Taxpayers. Fentanyl: a confusing and sometimes maddening mix.
The opioid epidemic ravaging communities across Canada has reached crisis proportions. And while many agree that more needs to be done to prevent further deaths from drugs like fentanyl, the complexities of drug use and addiction are causing some to wonder about the role that Canada’s healthcare system —and thus, taxpayer dollars— should be playing in mounting a response.
The controversial question that continues to divide us: should harm reduction and prevention programs be paid for with public funds or are drug use and the hazards that it entails a person’s own responsibility?
The numbers are hard to fathom.
In 2016, more than 2,300 Canadians died of opioid overdose. Alberta saw 343 deaths and in BC, the Canadian epicentre of the fentanyl crisis, 914 people died of overdose. Last April, BC’s provincial health officer Dr. Perry Kendall declared the fentanyl crisis a public health emergency, while one year later, the deaths keep mounting, with the provincial toll for 2017 expected to exceed 1,400 at its current rate.
In Vancouver, as part of its measures to address the issue, city councillors voted this past December to increase public health emergency funding so as to better equip medical units and fire and rescue services to deal with the crisis. The motion, which came with a 0.5 per cent raise in property taxes for Vancouver residents, passed by a vote of 8 – 3, but dissenting voices were heard, both from council and from members of the public who felt that spending more money on the overdose problem —especially municipal dollars, when healthcare is primarily a provincial responsibility— is a questionable move.
Council remarks mostly stayed within the bounds of criticizing either the lack of public input before voting on what some termed the “fentanyl tax” or uncertainty over how exactly the new funds would be used. “It looks like a blank cheque to me,” said NPA Councillor Melissa De Genova, who voted against the increase.
But the response from some BC residents was less candid.
A freedom-of-information request filed by the Georgia Strait looked at correspondence to the offices of the mayor and city manager during the second half of 2016 and found that of 81 emails reviewed on the issue of fentanyl, only three stated their support for the tax increase while many others expressed negative opinions towards drug users or towards the idea of the public paying for their actions.
“Why should property owners be penalized with a higher property tax to cover the costs of fentanyl overdoses,” read one of the emails.
That perception is one that Ann Livingston knows all about. As co-founder of the Overdose Prevention Society in Vancouver and a long-time frontline worker, Livingston is frustrated by what she sees as society’s discriminatory approach to dealing with drug addiction.
“It’s a bias, really,” Livingston said in conversation with Cantech Letter. “No other group in society gets treated this way.” Pointing to the “myth of bottoming out,” which contends that drug users need to reach rock bottom before recovery can take take place, Livingston says, “There’s no room for kindness in that approach. People think that cruelty is the best way to get them to stop using, but the evidence doesn’t bear that out.”
Researchers argue that the concepts of addiction and recovery have a social and moral context that should be recognized as affecting public strategies to combat addiction.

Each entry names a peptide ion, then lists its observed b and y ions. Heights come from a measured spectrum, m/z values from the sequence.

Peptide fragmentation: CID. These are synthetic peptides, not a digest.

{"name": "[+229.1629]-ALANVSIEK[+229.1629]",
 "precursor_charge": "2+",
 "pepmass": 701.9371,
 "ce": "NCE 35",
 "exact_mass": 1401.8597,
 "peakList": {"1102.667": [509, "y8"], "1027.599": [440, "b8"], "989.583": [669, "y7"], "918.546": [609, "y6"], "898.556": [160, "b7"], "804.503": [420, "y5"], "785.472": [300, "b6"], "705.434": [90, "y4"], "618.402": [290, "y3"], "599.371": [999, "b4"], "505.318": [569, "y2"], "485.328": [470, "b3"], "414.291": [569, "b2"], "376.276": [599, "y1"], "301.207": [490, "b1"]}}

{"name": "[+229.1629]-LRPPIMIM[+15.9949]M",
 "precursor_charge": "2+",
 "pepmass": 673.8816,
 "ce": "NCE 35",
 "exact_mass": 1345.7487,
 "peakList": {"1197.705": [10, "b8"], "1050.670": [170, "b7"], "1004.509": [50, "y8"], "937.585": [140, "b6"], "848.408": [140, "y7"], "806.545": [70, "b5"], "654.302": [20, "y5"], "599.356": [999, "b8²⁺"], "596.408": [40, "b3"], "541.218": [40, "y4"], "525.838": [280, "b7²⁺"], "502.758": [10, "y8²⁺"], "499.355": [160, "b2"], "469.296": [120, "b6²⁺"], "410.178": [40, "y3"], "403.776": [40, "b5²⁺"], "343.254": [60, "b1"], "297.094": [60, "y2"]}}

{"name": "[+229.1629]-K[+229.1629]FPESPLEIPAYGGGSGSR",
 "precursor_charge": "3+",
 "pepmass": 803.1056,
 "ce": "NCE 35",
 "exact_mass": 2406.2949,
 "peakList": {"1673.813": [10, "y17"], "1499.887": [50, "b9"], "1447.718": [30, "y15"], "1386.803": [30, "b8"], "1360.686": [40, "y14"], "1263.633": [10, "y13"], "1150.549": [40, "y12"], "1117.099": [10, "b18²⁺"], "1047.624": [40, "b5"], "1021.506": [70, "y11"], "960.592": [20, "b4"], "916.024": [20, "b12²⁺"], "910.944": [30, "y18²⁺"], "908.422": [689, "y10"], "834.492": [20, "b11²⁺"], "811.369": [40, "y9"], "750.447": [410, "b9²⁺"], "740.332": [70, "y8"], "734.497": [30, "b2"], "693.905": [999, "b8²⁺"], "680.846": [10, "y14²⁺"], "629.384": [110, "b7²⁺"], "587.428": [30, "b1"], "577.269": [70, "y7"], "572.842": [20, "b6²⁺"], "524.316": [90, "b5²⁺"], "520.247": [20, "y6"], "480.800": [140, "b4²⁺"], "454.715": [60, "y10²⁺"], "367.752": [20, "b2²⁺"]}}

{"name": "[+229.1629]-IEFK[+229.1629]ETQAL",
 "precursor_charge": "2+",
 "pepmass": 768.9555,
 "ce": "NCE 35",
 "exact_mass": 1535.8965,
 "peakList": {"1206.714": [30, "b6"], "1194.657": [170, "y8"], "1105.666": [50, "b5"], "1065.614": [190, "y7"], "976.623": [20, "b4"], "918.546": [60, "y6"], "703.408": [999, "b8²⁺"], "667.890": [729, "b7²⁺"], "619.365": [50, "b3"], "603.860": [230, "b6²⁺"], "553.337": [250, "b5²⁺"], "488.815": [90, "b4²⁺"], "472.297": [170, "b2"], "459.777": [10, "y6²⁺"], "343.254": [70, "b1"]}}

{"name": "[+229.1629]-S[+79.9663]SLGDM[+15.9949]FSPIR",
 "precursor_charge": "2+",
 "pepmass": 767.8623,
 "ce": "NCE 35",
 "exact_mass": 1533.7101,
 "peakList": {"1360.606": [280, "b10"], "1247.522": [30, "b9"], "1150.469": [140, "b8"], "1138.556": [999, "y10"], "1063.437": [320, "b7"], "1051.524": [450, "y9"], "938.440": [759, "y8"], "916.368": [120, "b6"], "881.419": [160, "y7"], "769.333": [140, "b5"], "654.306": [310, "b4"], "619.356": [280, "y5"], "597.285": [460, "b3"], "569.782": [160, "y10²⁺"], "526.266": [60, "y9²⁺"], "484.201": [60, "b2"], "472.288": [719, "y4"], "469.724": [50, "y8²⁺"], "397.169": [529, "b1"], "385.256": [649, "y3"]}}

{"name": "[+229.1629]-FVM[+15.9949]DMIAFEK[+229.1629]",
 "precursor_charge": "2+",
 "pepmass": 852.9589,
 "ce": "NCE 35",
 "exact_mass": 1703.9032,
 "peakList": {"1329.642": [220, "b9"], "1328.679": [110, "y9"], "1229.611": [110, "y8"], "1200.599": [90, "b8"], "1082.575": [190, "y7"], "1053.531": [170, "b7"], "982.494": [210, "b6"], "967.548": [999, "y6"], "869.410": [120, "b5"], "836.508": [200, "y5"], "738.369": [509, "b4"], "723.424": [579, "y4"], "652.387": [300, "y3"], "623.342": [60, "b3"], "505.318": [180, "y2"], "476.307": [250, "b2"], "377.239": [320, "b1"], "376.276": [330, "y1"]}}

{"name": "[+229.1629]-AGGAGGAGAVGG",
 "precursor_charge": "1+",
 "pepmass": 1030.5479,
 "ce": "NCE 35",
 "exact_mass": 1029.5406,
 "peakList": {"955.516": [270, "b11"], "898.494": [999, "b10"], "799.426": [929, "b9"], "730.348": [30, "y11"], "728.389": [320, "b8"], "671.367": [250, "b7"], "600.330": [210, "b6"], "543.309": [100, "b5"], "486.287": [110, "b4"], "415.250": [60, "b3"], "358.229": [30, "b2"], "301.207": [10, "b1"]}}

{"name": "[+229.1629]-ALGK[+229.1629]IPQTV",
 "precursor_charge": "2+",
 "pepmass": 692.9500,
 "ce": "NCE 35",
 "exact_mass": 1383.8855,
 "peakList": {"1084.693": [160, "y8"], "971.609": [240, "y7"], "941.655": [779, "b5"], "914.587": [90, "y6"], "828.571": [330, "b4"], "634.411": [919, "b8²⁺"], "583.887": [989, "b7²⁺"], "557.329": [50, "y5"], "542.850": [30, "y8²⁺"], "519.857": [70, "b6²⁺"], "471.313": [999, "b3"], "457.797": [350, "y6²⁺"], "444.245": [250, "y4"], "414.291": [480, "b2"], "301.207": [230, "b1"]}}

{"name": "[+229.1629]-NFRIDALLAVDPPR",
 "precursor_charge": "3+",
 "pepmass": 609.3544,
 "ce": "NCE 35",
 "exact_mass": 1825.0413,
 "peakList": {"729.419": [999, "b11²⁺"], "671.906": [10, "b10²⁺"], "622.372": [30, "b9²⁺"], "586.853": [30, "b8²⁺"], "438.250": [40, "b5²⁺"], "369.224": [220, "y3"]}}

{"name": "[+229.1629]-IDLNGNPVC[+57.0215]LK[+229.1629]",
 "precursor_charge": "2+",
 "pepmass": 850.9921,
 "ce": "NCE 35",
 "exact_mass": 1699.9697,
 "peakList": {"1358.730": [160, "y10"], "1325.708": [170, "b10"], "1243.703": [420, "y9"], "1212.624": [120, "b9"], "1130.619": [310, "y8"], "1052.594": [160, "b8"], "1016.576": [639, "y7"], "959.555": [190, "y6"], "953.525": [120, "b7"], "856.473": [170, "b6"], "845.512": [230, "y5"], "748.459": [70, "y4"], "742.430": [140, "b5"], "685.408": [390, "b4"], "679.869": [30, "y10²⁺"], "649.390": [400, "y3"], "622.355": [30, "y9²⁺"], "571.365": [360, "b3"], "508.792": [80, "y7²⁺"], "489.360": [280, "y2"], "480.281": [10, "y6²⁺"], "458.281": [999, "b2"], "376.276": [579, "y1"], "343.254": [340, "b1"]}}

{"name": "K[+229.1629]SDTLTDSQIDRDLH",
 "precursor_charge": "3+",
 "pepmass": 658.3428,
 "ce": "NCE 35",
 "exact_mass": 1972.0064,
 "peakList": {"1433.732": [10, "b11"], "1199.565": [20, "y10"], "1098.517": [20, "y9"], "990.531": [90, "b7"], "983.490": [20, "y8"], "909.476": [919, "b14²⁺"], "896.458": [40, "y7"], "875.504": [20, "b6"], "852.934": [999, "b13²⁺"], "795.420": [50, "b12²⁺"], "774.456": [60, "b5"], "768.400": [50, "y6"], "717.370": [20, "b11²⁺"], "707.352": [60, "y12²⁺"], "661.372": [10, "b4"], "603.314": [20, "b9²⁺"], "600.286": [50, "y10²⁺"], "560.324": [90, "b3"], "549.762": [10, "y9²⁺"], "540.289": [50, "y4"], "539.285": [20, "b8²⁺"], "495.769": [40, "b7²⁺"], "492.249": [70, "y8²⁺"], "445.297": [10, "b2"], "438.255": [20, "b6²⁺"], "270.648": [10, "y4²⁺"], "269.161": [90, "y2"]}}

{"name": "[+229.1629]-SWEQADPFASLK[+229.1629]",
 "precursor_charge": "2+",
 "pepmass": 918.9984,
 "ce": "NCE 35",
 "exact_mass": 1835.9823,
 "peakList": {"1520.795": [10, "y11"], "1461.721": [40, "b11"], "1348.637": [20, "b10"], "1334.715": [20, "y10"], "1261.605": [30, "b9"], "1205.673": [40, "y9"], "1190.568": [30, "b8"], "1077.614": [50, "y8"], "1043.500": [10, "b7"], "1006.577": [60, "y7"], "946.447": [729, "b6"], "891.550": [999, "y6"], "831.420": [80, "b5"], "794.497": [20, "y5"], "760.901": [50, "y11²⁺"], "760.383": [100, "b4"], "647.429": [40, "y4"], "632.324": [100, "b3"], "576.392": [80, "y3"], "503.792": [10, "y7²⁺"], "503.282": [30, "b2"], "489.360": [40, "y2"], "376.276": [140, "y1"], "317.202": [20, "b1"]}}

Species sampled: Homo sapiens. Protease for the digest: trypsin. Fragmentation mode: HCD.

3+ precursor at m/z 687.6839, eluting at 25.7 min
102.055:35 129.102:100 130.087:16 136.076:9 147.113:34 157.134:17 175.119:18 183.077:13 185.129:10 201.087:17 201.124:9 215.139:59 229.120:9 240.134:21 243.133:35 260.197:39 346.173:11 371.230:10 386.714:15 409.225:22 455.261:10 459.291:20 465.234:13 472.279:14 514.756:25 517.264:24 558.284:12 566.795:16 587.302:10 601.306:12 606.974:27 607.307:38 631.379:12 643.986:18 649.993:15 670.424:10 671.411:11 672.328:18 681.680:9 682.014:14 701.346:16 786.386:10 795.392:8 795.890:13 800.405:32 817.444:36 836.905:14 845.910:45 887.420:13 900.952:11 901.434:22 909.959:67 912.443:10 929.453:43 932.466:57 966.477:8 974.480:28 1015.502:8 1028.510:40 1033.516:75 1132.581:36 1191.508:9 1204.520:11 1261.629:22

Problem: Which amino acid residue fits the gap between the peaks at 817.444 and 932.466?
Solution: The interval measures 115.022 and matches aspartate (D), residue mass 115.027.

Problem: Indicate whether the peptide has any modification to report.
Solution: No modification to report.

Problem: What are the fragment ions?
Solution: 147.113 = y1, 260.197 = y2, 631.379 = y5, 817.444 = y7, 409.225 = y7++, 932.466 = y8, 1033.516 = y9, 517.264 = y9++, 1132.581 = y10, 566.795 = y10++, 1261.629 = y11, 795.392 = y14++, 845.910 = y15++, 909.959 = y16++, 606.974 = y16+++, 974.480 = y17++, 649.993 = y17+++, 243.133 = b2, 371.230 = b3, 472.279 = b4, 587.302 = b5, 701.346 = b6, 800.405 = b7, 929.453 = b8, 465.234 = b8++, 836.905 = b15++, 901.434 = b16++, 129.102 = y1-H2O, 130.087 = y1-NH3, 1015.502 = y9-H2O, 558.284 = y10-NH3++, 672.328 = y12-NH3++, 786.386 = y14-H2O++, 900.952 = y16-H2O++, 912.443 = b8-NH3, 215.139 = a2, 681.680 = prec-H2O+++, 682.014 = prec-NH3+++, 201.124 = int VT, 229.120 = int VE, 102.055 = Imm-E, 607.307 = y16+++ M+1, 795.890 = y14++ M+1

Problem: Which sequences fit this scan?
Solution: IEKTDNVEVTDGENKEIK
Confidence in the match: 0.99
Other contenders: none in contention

Dr. Peter Choate, assistant professor of Social Work and Disabilities at Mount Royal University in Calgary, says drug addiction needs to be viewed alongside other “primary” diseases like diabetes and heart disease. “One of the misnomers is that addiction is a moral choice, when in fact it’s a neurobiological disease,” says Choate to Cantech Letter.
Choate says that we need to approach drug addiction and attempts at drug recovery with the same mindset that we do these other diseases. “We don’t disparage funding for people with diabetes even, for instance, when they don’t follow through completely on their treatment plans, so why should we treat drug addicts any differently with regards to recovery?”
Meanwhile, health care advocates have been at pains to draw attention to the magnitude of the problem, urging that fentanyl deaths are not a niche issue affecting only those on the fringes of society. It’s been pointed out, for instance, that the opioid crisis is now taking more lives than did the ADIS epidemic at its peak.
“Drug users experience profound stigma and neglect,” says Katrina Pacey of Pivot Legal Society, a poverty and marginalized persons advocacy group in Vancouver, to Cantech Letter. “If these astonishing death rates were impacting any other population of Canadians, we would see immediate action. Instead, simple health measures like supervised injection, naloxone, and addiction treatment options have been slow to come online due to government inaction and lack of public support.”
Pacey says that federal and provincial governments need to make a “meaningful investment” in addiction services, including supervised consumption programs, prescription heroin and drug checking services to all people who use drugs so that they can find out what’s in their supply. Also, the criminal code needs to be amended, says Pacey. “The federal government should immediately take steps to amend Canada’s criminal laws to decriminalize possession of drugs for personal use,” says Pacey. “This is a key step in reducing the criminalization and stigmatization of drug users.”
As far as the extra cost to taxpayers goes, Livingston says that programs for drug users are an economic no-brainer. “One night in prison costs $200, an ambulance costs way more. So, if you really want to waste money, don’t spend any on drug users,” says Livingston.